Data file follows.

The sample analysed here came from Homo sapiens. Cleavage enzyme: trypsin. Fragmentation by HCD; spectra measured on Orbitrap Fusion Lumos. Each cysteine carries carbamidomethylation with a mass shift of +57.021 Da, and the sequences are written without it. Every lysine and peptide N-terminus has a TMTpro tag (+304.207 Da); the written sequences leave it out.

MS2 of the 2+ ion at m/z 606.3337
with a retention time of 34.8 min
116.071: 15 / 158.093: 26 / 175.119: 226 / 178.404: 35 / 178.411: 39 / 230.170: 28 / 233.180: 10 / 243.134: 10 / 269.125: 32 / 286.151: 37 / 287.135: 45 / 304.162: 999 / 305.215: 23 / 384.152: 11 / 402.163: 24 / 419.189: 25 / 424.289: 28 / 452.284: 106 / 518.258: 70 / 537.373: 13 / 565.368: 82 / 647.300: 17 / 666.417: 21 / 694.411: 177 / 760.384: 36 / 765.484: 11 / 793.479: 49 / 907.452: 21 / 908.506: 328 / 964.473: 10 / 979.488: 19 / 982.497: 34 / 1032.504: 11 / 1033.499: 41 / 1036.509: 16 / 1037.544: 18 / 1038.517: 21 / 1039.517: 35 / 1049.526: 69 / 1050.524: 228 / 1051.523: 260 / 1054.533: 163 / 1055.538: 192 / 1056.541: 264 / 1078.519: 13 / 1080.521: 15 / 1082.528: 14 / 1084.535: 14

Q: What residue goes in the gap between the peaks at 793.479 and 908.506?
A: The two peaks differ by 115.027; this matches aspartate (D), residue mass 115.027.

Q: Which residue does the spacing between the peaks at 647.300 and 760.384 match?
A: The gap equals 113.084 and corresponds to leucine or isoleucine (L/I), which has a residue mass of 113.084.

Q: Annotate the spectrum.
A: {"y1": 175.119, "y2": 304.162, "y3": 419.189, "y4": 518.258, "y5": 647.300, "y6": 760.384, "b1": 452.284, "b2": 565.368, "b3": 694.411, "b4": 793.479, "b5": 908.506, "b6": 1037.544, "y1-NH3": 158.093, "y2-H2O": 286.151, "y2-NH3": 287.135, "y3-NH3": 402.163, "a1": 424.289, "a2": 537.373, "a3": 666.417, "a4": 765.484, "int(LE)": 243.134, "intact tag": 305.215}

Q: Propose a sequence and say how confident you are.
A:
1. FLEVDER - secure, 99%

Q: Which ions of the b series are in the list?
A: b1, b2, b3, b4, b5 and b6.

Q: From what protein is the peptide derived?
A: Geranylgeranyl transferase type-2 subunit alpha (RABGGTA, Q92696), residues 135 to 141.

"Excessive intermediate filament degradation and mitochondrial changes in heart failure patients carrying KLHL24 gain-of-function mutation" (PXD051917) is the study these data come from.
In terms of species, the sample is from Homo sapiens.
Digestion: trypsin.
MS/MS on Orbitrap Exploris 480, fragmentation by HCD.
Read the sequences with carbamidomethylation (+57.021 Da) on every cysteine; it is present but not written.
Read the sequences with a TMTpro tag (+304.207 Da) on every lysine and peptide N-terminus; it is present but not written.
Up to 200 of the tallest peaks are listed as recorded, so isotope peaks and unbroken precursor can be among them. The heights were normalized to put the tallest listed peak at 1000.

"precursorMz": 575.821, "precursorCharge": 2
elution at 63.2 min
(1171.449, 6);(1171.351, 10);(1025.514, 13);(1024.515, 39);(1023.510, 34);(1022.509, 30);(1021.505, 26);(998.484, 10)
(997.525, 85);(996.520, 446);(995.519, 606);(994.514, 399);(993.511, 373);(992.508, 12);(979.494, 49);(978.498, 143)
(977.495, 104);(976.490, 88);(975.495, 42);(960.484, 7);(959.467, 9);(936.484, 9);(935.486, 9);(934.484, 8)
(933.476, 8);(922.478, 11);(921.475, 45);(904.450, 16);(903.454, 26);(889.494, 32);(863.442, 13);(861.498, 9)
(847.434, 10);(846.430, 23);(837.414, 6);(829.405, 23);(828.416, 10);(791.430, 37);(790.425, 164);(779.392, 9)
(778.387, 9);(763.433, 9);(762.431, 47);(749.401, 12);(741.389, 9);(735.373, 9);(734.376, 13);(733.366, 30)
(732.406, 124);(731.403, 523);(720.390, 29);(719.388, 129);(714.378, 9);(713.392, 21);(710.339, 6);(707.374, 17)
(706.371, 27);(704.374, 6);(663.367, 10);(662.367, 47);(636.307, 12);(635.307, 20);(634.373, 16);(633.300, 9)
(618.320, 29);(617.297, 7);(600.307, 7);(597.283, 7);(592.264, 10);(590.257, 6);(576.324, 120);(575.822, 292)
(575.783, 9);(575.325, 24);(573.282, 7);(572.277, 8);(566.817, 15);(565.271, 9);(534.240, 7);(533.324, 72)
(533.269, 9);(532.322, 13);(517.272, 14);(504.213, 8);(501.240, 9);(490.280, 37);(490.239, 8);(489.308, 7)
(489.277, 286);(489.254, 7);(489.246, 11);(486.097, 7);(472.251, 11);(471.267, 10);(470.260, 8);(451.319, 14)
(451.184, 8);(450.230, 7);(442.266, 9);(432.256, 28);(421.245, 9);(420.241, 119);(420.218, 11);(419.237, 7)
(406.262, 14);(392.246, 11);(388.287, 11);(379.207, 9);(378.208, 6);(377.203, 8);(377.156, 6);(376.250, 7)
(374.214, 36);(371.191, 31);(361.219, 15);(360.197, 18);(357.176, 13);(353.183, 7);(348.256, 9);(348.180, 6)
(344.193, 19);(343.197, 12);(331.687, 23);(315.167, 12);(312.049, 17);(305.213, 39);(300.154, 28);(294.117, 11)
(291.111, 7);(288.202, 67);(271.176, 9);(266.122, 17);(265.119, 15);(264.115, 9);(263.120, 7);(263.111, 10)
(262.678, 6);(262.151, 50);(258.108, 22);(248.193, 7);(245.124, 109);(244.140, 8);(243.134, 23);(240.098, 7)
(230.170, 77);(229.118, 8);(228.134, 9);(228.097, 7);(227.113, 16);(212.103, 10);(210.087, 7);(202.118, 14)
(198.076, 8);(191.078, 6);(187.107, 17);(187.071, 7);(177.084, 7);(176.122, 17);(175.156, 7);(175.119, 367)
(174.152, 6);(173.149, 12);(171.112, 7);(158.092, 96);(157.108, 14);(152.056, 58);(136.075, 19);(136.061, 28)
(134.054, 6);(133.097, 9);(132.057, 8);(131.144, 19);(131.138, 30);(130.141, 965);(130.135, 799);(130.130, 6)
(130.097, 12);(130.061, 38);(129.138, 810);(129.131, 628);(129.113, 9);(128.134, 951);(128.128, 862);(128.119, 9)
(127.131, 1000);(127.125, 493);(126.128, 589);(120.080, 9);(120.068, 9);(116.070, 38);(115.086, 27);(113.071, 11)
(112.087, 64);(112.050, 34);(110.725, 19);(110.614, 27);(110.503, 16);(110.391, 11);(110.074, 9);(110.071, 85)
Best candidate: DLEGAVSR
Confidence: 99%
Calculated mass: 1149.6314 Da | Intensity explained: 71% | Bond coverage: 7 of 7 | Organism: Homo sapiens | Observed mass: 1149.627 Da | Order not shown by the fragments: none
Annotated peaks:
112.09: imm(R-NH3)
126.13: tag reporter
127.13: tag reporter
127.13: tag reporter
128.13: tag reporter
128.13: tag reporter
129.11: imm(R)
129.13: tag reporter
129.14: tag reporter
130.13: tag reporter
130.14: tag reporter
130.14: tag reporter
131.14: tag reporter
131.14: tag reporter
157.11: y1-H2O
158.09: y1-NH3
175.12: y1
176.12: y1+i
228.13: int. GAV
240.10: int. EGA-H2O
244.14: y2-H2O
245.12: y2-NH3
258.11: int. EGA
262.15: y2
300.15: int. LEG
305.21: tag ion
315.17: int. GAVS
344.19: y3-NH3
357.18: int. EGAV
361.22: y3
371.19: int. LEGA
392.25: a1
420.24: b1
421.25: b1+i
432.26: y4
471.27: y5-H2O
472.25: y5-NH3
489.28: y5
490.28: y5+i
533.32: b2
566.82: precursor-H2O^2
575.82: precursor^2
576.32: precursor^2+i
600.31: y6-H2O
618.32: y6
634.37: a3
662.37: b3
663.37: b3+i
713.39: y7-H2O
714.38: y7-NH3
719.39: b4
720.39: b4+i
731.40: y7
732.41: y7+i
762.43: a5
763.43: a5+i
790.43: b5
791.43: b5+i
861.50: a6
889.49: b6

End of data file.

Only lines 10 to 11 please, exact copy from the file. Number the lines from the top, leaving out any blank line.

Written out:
A: {"y1": 175.119, "y2": 304.162, "y3": 419.189, "y4": 518.258, "y5": 647.300, "y6": 760.384, "b1": 452.284, "b2": 565.368, "b3": 694.411, "b4": 793.479, "b5": 908.506, "b6": 1037.544, "y1-NH3": 158.093, "y2-H2O": 286.151, "y2-NH3": 287.135, "y3-NH3": 402.163, "a1": 424.289, "a2": 537.373, "a3": 666.417, "a4": 765.484, "int(LE)": 243.134, "intact tag": 305.215}

Q: Propose a sequence and say how confident you are.